I made an attempt at accounting for stoichiometry and oxidizer density in the fluorine/hydrogen mix and developed a CLGG that made use of it. The payload and projectile are nickel chromium iron since the material is resistant against attack by the yielded hydrogen fluoride. Overall performance is promising, but the primary weakness is that assuming that the gas mix is a powder/granulated solid propellant makes large bores, and thus larger, more vulnerable turrets a necessity.
Overall, if we could get an editor coded with the correct equations of state for such a gun I'd be willing to argue that this could be a much better alternative to lower-power coilguns for propelling heavier projectiles at higher velocities.
Data\Materials\Combustables.txt Material Fluorine Hydrogen Gas Mix Elements F H ElementCount 2 2 Density_kg__m3 1.814 EnthalpyOfFormation_kJ__mol -273.3 SpecificHeat_J__kg_K 7970.86 MeltingPoint_K 14.01 BoilingPoint_K 20.28 ThermalConductivity_W__m_K .067205 RefractiveIndex Hydrogen RoughnessCoefficient .9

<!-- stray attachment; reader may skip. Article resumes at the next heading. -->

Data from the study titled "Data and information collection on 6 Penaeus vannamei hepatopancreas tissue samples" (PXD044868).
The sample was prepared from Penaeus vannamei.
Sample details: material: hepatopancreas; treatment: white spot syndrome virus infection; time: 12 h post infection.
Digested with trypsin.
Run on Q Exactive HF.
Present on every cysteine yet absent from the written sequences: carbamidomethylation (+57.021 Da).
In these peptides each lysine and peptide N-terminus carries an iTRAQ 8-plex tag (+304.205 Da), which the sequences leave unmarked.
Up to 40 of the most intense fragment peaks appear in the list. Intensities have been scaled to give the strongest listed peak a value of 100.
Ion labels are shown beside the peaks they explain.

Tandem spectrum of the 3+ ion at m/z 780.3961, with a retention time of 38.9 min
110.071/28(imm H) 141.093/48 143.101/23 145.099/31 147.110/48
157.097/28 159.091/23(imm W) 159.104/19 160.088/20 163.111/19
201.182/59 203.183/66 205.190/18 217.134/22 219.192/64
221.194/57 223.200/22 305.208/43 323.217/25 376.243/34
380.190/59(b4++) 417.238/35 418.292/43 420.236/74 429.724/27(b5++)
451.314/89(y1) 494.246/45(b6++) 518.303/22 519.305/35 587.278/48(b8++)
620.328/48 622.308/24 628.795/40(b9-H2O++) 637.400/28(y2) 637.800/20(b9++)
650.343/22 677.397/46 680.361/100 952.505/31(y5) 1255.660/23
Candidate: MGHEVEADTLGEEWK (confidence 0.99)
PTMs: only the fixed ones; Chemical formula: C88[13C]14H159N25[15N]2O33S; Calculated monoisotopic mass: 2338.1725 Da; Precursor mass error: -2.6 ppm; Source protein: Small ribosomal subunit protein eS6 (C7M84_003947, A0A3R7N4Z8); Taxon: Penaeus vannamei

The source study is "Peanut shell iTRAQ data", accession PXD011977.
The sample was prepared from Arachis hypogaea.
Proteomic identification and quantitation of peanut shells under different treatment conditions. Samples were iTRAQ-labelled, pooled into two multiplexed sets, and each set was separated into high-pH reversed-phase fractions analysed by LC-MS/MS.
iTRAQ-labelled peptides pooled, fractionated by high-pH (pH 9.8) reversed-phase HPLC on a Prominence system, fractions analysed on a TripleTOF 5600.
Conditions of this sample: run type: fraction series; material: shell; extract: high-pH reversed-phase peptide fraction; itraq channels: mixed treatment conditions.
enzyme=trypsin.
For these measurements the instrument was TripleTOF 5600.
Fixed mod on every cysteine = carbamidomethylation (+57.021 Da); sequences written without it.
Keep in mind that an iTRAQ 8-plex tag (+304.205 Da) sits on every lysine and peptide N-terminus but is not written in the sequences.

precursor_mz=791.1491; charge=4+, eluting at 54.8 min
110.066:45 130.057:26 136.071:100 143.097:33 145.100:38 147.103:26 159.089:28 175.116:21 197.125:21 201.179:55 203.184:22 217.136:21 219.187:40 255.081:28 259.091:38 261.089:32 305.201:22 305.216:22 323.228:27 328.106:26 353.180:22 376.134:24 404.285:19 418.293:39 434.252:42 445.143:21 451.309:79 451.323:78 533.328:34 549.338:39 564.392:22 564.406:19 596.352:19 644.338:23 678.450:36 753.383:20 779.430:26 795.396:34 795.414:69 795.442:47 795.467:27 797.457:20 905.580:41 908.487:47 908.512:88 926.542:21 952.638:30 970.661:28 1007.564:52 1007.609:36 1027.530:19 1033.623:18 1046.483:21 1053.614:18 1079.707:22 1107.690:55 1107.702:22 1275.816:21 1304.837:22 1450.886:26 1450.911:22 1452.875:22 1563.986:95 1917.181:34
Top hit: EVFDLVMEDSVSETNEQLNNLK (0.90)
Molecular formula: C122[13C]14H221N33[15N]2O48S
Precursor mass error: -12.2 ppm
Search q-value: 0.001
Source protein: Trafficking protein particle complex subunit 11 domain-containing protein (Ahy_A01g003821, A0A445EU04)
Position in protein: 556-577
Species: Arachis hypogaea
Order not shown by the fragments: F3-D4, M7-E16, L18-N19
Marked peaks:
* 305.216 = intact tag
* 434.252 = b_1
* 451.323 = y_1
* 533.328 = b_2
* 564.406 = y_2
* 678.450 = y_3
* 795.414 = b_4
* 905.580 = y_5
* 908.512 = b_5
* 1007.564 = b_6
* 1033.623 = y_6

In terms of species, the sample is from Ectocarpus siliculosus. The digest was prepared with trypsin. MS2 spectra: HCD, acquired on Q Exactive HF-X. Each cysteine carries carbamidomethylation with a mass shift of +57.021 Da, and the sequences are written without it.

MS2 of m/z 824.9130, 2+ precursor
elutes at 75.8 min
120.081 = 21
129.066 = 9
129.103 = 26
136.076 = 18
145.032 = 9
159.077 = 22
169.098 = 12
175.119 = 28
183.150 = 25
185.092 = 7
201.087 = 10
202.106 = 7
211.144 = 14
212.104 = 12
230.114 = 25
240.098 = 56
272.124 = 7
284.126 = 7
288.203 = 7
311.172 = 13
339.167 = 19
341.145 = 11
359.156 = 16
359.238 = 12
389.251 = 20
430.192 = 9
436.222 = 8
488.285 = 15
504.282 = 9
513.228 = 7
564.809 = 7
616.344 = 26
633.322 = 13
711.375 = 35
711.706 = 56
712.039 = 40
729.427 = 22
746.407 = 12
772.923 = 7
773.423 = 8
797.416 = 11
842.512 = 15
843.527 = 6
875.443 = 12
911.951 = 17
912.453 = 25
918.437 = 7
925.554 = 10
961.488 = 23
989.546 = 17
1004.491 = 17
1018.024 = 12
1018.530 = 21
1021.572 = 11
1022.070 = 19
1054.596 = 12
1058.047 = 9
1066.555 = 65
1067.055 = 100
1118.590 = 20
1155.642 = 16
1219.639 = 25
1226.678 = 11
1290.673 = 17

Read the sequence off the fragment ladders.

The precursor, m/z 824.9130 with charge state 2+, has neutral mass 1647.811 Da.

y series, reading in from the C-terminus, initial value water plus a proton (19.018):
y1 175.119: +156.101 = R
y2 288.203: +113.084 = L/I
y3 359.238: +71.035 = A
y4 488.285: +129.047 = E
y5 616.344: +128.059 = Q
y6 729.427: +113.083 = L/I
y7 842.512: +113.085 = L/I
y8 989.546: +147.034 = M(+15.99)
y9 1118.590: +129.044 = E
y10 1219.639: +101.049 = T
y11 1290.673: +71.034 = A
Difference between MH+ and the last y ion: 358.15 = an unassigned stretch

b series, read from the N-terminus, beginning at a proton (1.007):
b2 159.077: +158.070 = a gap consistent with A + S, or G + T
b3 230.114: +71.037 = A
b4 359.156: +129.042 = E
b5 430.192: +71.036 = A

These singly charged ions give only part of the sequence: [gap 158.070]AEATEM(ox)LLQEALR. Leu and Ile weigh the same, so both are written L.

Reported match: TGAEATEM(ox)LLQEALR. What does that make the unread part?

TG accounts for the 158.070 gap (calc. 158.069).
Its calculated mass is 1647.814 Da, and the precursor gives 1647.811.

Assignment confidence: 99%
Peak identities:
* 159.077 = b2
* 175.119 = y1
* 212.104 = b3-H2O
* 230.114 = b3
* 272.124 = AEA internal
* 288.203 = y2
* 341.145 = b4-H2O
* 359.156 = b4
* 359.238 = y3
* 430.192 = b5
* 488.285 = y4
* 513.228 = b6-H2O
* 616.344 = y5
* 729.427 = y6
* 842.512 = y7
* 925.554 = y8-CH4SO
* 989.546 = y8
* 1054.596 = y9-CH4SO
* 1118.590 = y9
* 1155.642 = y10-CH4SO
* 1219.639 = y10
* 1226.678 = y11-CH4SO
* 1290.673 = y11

For those interested in CLGG technology, Utron the company who was developing this put out a paper with the equations and testing results from their 45mm experiments here. Its rather interesting since this was being pitched as an alternative to the ERGM which acheived longer-range artillery support via a 127mm cannon-launched rocket-propelled projectile guided via GPS.